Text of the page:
Sleep apnoea as a cause of daytime and nocturnal enuresis

Sleep apnoea as a cause of daytime and nocturnal enuresis

THE LANCET 90 Wapiti deer Dybowski deer Sheep Cattle Mouse Human 4-Helix-Model NMR-PrP (121–231) 100 120 129 140 160 GQGG–THSQWNKPSKPKTNMKHVAGA...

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THE LANCET 90

Wapiti deer Dybowski deer Sheep Cattle Mouse Human 4-Helix-Model NMR-PrP (121–231)

100

120

129

140

160

GQGG–THSQWNKPSKPKTNMKHVAGAAAAGAVVGGLGGYLLGSAMSRPLIHFGNDYEDRYYRENMYRYPNQVYYRPVDQYN . . . .– . . . . . . . . . . . . . . . . . . . . . . . . . . . . . . . . . . . .M . . . . . . . . . . . . . . . . . . . . . . . . . . . . . . . . . . . . . . . . . . . . . .–S . . . . . . . . . . . . . . . . . . . . . . . . . . . . . . . . . . .M . . . . . . . . . . . . . . . . . . . . . . . . . . . . . . . . . . . . . . .R . S . . . .– . . G . . . . . . . . . . . . . . . . . . . . . . . . . . . . . . . . .M . . . . . . . . . . . .S . . . . . . . . . . .H . . . . . . . . . . . . . . .S . . . .G. . N . . . . . . . . . . . .L . . . . . . . . . . . . . . . . . . . . .M . . . . . . .M . . . . .W . . . . . . . . . . . . . . . . . . . . . . . . S . . . .G . . . . . . . . . . . . . . . . . .M . . . . . . . . . . . . . . . .M . . . . . . .I . . . .S . . . . . . . . . . .H . . . . . . . . . . .M.E.S ␣␣␣␣␣␣␣␣␣␣␣␣␣␣ ␣␣␣␣␣␣␣␣␣␣␣␣ ␤␤␤␤ ␣␣␣␣␣␣␣␣␣␣␣ ␤␤␤␤

Predicted aminoacid sequences of Wapiti and Dybowski deer were compared to PrPs of sheep, cattle, mouse, and human beings. Dots indicate identical aminoacids. Location of postulated ␣-helical and determined ␣-helical/␤-sheet regions is indicated.

Aminoacid sequence alignment (90–170)

named chronic wasting disease has been found in elks and deers in Montana, USA.5 Whether this disorder is acquired by infection or has a sporadic or genetic origin is unknown. In view of the current epidemic of bovine spongiform encephalopathy (BSE) further sequence analysis of cattle and other ungulates would be advisable as genotype variability of the PrP gene might influence susceptibility to infection with BSE-derived prions. 1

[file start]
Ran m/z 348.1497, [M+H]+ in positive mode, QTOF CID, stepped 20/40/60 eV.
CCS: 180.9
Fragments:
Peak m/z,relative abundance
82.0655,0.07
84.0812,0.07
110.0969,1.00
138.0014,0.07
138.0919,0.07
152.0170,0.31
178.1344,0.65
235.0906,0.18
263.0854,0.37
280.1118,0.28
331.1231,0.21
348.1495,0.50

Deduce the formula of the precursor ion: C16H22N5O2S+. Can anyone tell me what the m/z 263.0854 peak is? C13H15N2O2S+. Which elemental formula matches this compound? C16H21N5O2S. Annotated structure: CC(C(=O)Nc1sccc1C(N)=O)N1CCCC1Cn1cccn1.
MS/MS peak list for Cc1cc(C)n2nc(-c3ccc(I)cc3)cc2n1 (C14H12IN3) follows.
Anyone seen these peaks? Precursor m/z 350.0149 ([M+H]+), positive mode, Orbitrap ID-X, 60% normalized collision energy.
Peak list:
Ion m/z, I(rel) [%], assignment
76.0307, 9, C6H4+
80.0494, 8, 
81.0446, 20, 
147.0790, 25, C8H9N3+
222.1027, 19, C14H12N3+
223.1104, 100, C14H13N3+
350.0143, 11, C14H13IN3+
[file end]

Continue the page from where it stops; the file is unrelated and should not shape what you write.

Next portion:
2 3

4 5

Palmer MS, Dryden AJ, Hughes JT, et al. Homozygous prion protein genotype predisposes to sporadic Creutzfeldt-Jacob disease. Nature 1991; 352: 340–42. Will RG, Ironside JW, Zeidler M, et al. A new variant of CreutzfeldtJakob disease in the UK. Lancet 1996; 347: 921–25. Riek R, Hornemann S, Wider G, Billeter M, Glockshuber R, Wüthrich K. NMR structure of the mouse protein domain PrP (121–231). Nature 1996; 382: 180–82. Schätzl HM, Da Costa M, Taylor L, Cohen FE, Prusiner SB. Prion protein gene variation among primates. J Mol Biol 1995; 245: 362–74. Williams ES, Young S. Chronic wasting disease of captive mule deer: a spongiform encephalopathy. J Wildl Dis 1980; 16: 89–98.

Genecenter, Max von Pettenkofer-Institut für Virology, University of Munich, D-81377 Munich, Germany (H M Schätzl)

Sleep apnoea as a cause of daytime and nocturnal enuresis William D Steers, Paul M Suratt

A 60-year-old man developed urinary stress incontinence and enuresis after a prostatectomy. The patient leaked urine with straining and complained of urine loss during sleep. Naps were associated with immediate enuresis requiring five protective undergarments daily. Incontinent episodes averaged three times a day and nocturia twice per night. His wife reported that he fell asleep quickly with snoring, gasping, and irregular respiration. The patient denied any nasal obstruction, sleep paralysis, or cataplexy. Over 5 years his weight had increased 4·5 kg. His history included hyperthyroidism, diverticulosis, slipped lumbar disc, and dietcontrolled diabetes mellitus. He was on no medication, denied smoking, but consumed alcohol as he had done before surgery. Examination revealed a healthy white man weighing 130·6 kg with a height of 1·88 m. His blood pressure was 146/80 mm Hg with a heart rate of 80 per min. Nose and throat examinations were clear and neurological examination was normal. Extremities revealed no clubbing, oedema, or cyanosis. Urinalysis was normal. Videourodynamics demonstrated stress incontinence with a low abdominal leak point pressure of 97 cm water indicating sphincter deficiency. An involuntary bladder contraction occurred at 322 mL, without evidence of residual urine, outlet obstruction, or sensory loss. Three transurethral collagen injections corrected the stress incontinence. However, enuresis persisted despite imipramine 50 mg three times a day or intanasal desmopressin 20 mg in the evening. Prompted voiding or reduced fluid consumption did not influence incontinence. Because of a history suspicious of sleep apnoea, sleep